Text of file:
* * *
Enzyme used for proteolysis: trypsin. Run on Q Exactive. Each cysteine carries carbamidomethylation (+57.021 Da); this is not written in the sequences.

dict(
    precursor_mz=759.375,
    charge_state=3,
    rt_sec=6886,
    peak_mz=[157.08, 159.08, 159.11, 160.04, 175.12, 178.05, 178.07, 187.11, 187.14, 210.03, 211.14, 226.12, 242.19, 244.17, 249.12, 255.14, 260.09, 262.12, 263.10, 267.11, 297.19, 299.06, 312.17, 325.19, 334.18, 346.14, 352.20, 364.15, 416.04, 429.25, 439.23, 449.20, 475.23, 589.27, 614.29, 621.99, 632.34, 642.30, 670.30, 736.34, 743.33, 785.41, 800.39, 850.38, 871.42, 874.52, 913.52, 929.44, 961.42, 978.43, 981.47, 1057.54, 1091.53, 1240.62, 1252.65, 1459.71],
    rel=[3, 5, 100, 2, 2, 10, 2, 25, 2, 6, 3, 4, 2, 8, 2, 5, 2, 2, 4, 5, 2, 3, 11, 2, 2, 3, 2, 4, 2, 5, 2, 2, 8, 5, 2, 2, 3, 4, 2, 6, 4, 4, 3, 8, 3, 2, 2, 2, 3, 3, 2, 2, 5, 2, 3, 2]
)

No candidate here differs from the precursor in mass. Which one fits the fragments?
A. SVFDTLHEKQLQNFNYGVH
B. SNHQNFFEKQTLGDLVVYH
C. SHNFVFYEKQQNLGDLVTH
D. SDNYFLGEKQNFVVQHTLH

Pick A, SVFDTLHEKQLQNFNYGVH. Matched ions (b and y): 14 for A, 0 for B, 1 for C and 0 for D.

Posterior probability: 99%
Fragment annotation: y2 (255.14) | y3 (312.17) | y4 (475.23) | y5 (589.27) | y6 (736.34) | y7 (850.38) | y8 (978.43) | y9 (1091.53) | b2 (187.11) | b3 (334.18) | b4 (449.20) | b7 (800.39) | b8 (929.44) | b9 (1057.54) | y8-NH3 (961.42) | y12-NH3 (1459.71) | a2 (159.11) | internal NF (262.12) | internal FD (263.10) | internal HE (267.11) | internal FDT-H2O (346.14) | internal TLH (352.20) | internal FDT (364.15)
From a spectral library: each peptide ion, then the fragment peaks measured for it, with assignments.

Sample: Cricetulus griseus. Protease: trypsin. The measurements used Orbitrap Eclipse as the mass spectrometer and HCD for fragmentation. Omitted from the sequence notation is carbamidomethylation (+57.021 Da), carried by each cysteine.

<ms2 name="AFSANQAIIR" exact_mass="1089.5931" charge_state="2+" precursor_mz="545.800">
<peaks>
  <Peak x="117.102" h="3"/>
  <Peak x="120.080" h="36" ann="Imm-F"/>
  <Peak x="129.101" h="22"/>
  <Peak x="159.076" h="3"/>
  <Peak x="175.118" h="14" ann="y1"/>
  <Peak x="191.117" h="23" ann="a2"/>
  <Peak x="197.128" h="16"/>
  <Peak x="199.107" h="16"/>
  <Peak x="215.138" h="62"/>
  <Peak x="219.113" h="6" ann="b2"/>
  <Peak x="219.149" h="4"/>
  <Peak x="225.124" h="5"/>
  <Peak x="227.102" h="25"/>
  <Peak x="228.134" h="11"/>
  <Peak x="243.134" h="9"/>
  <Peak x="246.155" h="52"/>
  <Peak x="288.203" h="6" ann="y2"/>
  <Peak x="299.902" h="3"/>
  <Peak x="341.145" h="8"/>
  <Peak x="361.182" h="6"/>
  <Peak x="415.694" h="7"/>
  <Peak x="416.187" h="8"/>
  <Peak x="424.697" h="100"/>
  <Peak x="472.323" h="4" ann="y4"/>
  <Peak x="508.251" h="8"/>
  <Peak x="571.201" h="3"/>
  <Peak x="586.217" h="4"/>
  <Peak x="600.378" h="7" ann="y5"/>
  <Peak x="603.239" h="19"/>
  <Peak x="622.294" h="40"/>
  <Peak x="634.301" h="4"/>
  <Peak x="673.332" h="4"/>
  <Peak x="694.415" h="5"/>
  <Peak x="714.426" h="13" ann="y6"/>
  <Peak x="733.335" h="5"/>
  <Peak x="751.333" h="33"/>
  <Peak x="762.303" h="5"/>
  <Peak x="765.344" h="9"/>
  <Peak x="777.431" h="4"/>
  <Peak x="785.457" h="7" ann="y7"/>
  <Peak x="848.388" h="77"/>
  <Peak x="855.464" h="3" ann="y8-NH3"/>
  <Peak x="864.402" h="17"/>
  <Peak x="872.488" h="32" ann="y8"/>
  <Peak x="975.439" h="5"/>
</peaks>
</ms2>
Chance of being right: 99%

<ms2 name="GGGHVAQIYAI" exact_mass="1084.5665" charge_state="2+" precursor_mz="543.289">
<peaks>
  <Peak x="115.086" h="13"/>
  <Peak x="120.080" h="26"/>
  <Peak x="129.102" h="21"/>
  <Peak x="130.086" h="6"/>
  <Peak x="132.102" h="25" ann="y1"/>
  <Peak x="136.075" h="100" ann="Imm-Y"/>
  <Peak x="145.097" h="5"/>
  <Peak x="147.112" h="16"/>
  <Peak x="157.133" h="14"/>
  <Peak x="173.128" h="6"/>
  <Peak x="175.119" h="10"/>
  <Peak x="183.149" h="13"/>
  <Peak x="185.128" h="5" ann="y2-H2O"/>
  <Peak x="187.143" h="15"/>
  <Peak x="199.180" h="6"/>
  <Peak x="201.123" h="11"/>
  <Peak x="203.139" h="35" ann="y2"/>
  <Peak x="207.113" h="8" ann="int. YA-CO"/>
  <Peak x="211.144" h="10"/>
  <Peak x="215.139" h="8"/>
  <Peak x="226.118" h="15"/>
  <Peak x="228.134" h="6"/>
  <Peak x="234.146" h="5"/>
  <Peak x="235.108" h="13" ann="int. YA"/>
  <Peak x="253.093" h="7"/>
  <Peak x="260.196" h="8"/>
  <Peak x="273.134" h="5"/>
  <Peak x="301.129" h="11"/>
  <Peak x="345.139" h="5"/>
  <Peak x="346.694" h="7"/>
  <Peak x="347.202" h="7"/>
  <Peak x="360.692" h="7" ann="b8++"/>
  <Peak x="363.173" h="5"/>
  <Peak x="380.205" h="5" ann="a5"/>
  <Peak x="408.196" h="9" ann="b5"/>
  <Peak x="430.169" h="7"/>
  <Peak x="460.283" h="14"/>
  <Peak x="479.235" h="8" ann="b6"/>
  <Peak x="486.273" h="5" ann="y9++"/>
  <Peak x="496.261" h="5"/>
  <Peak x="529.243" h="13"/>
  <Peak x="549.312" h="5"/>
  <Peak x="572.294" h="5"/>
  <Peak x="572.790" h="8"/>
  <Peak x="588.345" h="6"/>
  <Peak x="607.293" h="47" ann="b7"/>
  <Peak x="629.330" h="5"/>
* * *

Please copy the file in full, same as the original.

Enzyme used for proteolysis: trypsin. Run on Q Exactive. Each cysteine carries carbamidomethylation (+57.021 Da); this is not written in the sequences.

dict(
    precursor_mz=759.375,
    charge_state=3,
    rt_sec=6886,
    peak_mz=[157.08, 159.08, 159.11, 160.04, 175.12, 178.05, 178.07, 187.11, 187.14, 210.03, 211.14, 226.12, 242.19, 244.17, 249.12, 255.14, 260.09, 262.12, 263.10, 267.11, 297.19, 299.06, 312.17, 325.19, 334.18, 346.14, 352.20, 364.15, 416.04, 429.25, 439.23, 449.20, 475.23, 589.27, 614.29, 621.99, 632.34, 642.30, 670.30, 736.34, 743.33, 785.41, 800.39, 850.38, 871.42, 874.52, 913.52, 929.44, 961.42, 978.43, 981.47, 1057.54, 1091.53, 1240.62, 1252.65, 1459.71],
    rel=[3, 5, 100, 2, 2, 10, 2, 25, 2, 6, 3, 4, 2, 8, 2, 5, 2, 2, 4, 5, 2, 3, 11, 2, 2, 3, 2, 4, 2, 5, 2, 2, 8, 5, 2, 2, 3, 4, 2, 6, 4, 4, 3, 8, 3, 2, 2, 2, 3, 3, 2, 2, 5, 2, 3, 2]
)

No candidate here differs from the precursor in mass. Which one fits the fragments?
A. SVFDTLHEKQLQNFNYGVH
B. SNHQNFFEKQTLGDLVVYH
C. SHNFVFYEKQQNLGDLVTH
D. SDNYFLGEKQNFVVQHTLH

Pick A, SVFDTLHEKQLQNFNYGVH. Matched ions (b and y): 14 for A, 0 for B, 1 for C and 0 for D.

Posterior probability: 99%
Fragment annotation: y2 (255.14) | y3 (312.17) | y4 (475.23) | y5 (589.27) | y6 (736.34) | y7 (850.38) | y8 (978.43) | y9 (1091.53) | b2 (187.11) | b3 (334.18) | b4 (449.20) | b7 (800.39) | b8 (929.44) | b9 (1057.54) | y8-NH3 (961.42) | y12-NH3 (1459.71) | a2 (159.11) | internal NF (262.12) | internal FD (263.10) | internal HE (267.11) | internal FDT-H2O (346.14) | internal TLH (352.20) | internal FDT (364.15)
From a spectral library: each peptide ion, then the fragment peaks measured for it, with assignments.

Sample: Cricetulus griseus. Protease: trypsin. The measurements used Orbitrap Eclipse as the mass spectrometer and HCD for fragmentation. Omitted from the sequence notation is carbamidomethylation (+57.021 Da), carried by each cysteine.

<ms2 name="AFSANQAIIR" exact_mass="1089.5931" charge_state="2+" precursor_mz="545.800">
<peaks>
  <Peak x="117.102" h="3"/>
  <Peak x="120.080" h="36" ann="Imm-F"/>
  <Peak x="129.101" h="22"/>
  <Peak x="159.076" h="3"/>
  <Peak x="175.118" h="14" ann="y1"/>
  <Peak x="191.117" h="23" ann="a2"/>
  <Peak x="197.128" h="16"/>
  <Peak x="199.107" h="16"/>
  <Peak x="215.138" h="62"/>
  <Peak x="219.113" h="6" ann="b2"/>
  <Peak x="219.149" h="4"/>
  <Peak x="225.124" h="5"/>
  <Peak x="227.102" h="25"/>
  <Peak x="228.134" h="11"/>
  <Peak x="243.134" h="9"/>
  <Peak x="246.155" h="52"/>
  <Peak x="288.203" h="6" ann="y2"/>
  <Peak x="299.902" h="3"/>
  <Peak x="341.145" h="8"/>
  <Peak x="361.182" h="6"/>
  <Peak x="415.694" h="7"/>
  <Peak x="416.187" h="8"/>
  <Peak x="424.697" h="100"/>
  <Peak x="472.323" h="4" ann="y4"/>
  <Peak x="508.251" h="8"/>
  <Peak x="571.201" h="3"/>
  <Peak x="586.217" h="4"/>
  <Peak x="600.378" h="7" ann="y5"/>
  <Peak x="603.239" h="19"/>
  <Peak x="622.294" h="40"/>
  <Peak x="634.301" h="4"/>
  <Peak x="673.332" h="4"/>
  <Peak x="694.415" h="5"/>
  <Peak x="714.426" h="13" ann="y6"/>
  <Peak x="733.335" h="5"/>
  <Peak x="751.333" h="33"/>
  <Peak x="762.303" h="5"/>
  <Peak x="765.344" h="9"/>
  <Peak x="777.431" h="4"/>
  <Peak x="785.457" h="7" ann="y7"/>
  <Peak x="848.388" h="77"/>
  <Peak x="855.464" h="3" ann="y8-NH3"/>
  <Peak x="864.402" h="17"/>
  <Peak x="872.488" h="32" ann="y8"/>
  <Peak x="975.439" h="5"/>
</peaks>
</ms2>
Chance of being right: 99%

<ms2 name="GGGHVAQIYAI" exact_mass="1084.5665" charge_state="2+" precursor_mz="543.289">
<peaks>
  <Peak x="115.086" h="13"/>
  <Peak x="120.080" h="26"/>
  <Peak x="129.102" h="21"/>
  <Peak x="130.086" h="6"/>
  <Peak x="132.102" h="25" ann="y1"/>
  <Peak x="136.075" h="100" ann="Imm-Y"/>
  <Peak x="145.097" h="5"/>
  <Peak x="147.112" h="16"/>
  <Peak x="157.133" h="14"/>
  <Peak x="173.128" h="6"/>
  <Peak x="175.119" h="10"/>
  <Peak x="183.149" h="13"/>
  <Peak x="185.128" h="5" ann="y2-H2O"/>
  <Peak x="187.143" h="15"/>
  <Peak x="199.180" h="6"/>
  <Peak x="201.123" h="11"/>
  <Peak x="203.139" h="35" ann="y2"/>
  <Peak x="207.113" h="8" ann="int. YA-CO"/>
  <Peak x="211.144" h="10"/>
  <Peak x="215.139" h="8"/>
  <Peak x="226.118" h="15"/>
  <Peak x="228.134" h="6"/>
  <Peak x="234.146" h="5"/>
  <Peak x="235.108" h="13" ann="int. YA"/>
  <Peak x="253.093" h="7"/>
  <Peak x="260.196" h="8"/>
  <Peak x="273.134" h="5"/>
  <Peak x="301.129" h="11"/>
  <Peak x="345.139" h="5"/>
  <Peak x="346.694" h="7"/>
  <Peak x="347.202" h="7"/>
  <Peak x="360.692" h="7" ann="b8++"/>
  <Peak x="363.173" h="5"/>
  <Peak x="380.205" h="5" ann="a5"/>
  <Peak x="408.196" h="9" ann="b5"/>
  <Peak x="430.169" h="7"/>
  <Peak x="460.283" h="14"/>
  <Peak x="479.235" h="8" ann="b6"/>
  <Peak x="486.273" h="5" ann="y9++"/>
  <Peak x="496.261" h="5"/>
  <Peak x="529.243" h="13"/>
  <Peak x="549.312" h="5"/>
  <Peak x="572.294" h="5"/>
  <Peak x="572.790" h="8"/>
  <Peak x="588.345" h="6"/>
  <Peak x="607.293" h="47" ann="b7"/>
  <Peak x="629.330" h="5"/>